High School Studio Lesson
A Different Kind of Sketchbook Nicole Brisco
Looking for an interesting way
to encourage my students
to work in a sketchbook, I
decided to start a traveling
journal that students could pass
around throughout the year. The
idea bloomed and our little black
bound sketchbooktook off!
that they take pride in and, that
with diligence, they, too, would
Working with Sketchbooks
Over the years, I have found that
teaching good sketchbook practices
has been challenging. How do you
motivate students to use this as a
tool for developing artistic prac-
tices? The old saying “the journey
is the destination” played a large
part in our new practice. I wanted
students to realize that working in
a sketchbook should be something
I allowed each student only a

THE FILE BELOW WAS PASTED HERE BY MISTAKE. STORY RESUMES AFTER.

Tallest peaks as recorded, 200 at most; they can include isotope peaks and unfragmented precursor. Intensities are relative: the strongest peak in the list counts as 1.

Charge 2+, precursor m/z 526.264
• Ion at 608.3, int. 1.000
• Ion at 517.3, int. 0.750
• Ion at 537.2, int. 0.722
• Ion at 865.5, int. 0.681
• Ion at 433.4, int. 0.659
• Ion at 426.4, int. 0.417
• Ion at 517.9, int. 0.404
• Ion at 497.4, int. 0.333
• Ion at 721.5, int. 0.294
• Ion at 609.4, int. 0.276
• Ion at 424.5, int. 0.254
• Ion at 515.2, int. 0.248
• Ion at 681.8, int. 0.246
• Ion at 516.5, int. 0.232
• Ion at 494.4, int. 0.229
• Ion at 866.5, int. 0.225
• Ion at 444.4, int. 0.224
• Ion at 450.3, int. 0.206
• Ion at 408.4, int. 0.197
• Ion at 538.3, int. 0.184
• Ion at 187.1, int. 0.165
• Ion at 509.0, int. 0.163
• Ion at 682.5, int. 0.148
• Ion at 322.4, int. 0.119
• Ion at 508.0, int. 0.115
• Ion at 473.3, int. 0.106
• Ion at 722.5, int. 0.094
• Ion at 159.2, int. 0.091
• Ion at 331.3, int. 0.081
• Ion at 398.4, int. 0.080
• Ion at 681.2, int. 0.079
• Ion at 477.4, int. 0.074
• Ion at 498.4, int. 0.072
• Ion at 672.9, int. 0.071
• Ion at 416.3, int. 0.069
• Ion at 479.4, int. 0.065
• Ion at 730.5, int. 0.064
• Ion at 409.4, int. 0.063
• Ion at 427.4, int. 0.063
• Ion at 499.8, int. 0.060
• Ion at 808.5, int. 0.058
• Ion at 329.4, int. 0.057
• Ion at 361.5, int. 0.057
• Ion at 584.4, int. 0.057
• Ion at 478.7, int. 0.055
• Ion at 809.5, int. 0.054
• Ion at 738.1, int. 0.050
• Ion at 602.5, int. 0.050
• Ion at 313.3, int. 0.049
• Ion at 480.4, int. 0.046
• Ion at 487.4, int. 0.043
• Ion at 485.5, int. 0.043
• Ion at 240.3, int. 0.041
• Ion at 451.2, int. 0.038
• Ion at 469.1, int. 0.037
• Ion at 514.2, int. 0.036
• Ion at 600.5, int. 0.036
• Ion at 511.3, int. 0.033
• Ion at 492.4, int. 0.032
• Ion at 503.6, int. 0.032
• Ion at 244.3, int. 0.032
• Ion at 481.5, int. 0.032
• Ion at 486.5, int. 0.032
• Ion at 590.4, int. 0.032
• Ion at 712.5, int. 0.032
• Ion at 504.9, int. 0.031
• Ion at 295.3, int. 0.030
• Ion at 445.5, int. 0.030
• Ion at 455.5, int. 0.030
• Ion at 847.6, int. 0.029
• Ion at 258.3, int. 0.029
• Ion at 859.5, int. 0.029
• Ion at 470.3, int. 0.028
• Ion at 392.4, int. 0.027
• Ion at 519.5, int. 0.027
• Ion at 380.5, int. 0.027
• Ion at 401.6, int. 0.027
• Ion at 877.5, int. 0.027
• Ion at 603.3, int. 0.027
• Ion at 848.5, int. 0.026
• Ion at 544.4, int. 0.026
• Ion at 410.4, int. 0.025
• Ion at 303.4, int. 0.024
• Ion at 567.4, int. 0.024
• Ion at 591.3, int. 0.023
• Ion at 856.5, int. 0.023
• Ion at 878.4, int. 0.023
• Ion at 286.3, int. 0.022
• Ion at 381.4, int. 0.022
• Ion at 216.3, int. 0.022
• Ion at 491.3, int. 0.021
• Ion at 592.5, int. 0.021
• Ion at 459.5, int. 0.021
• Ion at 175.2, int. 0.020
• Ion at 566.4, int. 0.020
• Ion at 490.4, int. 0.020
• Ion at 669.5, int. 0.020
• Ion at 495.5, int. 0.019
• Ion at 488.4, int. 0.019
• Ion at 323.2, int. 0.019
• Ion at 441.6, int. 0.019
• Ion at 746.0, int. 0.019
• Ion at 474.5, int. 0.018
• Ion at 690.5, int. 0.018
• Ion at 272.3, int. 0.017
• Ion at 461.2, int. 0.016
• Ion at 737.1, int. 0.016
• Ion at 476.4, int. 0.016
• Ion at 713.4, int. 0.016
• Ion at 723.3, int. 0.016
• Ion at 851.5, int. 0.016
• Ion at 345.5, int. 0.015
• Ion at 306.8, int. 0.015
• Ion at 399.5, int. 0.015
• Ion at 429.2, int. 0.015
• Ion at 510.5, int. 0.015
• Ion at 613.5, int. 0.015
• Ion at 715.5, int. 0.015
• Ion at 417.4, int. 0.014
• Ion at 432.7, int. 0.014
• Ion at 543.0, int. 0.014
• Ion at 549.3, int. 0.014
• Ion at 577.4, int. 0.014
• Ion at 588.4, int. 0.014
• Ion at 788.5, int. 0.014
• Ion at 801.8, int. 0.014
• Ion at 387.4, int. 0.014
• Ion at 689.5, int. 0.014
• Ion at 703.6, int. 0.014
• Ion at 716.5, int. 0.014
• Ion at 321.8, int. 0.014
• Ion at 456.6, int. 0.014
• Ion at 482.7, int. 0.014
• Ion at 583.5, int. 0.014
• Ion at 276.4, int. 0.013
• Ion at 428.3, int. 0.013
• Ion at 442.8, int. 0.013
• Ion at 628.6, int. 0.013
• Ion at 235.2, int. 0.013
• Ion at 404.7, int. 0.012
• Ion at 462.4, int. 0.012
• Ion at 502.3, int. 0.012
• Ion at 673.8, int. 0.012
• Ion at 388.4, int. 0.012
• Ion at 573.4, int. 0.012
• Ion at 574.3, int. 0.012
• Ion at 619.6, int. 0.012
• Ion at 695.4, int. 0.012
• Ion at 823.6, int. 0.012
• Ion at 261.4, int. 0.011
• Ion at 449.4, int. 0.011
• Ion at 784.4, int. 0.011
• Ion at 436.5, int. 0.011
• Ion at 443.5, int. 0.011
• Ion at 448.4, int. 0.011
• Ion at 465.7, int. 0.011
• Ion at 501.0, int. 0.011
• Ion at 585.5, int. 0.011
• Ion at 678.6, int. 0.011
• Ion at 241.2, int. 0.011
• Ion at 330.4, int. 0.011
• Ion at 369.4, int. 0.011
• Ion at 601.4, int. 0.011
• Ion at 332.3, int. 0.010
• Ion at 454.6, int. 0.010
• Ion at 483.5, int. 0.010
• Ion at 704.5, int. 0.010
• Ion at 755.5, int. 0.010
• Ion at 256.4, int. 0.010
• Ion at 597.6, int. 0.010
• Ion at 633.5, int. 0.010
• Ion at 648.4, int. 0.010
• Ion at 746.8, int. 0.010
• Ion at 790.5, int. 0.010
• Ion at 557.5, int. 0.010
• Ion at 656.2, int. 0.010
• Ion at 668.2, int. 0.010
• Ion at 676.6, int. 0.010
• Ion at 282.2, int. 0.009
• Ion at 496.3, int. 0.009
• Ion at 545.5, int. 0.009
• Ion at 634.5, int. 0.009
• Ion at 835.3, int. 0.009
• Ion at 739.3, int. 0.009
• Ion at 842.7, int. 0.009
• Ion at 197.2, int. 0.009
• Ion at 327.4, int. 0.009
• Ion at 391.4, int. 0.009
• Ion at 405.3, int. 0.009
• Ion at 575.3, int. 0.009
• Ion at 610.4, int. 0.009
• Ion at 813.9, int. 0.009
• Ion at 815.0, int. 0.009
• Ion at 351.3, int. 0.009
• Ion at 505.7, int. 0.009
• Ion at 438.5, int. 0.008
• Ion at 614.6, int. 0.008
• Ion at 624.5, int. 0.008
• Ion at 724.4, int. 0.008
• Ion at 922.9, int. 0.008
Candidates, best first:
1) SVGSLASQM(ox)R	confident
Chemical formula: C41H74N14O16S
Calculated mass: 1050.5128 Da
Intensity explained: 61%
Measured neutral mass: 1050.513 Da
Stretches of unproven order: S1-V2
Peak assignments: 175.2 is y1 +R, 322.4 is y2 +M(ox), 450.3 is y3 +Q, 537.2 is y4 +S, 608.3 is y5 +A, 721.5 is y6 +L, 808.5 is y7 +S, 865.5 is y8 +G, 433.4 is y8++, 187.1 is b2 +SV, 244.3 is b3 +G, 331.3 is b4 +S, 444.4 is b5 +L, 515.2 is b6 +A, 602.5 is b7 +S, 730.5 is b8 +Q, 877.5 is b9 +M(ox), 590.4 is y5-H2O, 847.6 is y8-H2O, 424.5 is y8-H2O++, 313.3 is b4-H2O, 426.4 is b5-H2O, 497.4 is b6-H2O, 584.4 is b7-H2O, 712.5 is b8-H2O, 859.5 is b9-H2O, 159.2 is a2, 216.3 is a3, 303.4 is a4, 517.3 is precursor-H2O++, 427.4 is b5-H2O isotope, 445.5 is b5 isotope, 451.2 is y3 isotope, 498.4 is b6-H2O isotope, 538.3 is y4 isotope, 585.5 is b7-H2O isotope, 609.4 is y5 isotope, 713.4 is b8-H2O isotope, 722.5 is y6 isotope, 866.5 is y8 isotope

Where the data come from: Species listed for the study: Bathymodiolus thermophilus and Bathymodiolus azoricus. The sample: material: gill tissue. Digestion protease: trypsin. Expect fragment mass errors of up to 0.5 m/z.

couple of days to complete the
pages. This requirement led to
work that was fresh and inspired.
To begin this journey, I introduced
the sketchbook and discussed with
students the purpose of this new
addition to the classroom. I told
them that one of the best ways to
teach students about art is to show
examples of former students’ work.
This was a way that I could save stu-
dent work and create an archive of
best practices in the sketchbook.
Students each knew that their
page would leave a permanent mark
on the art class and that, in later
years, they could come back and
see where they were in their lives
at that time. I did not limit the
students to a particular media or
style. I encouraged them to draw,
paint, collage, write, and develop
this idea into a finished work as
they passed the sketchbook around.
I knew with such an open format I
would have to give some guidelines
for students to follow:
• Draw from life.
• Think creatively.
• Make your pages original.
• Think about composition.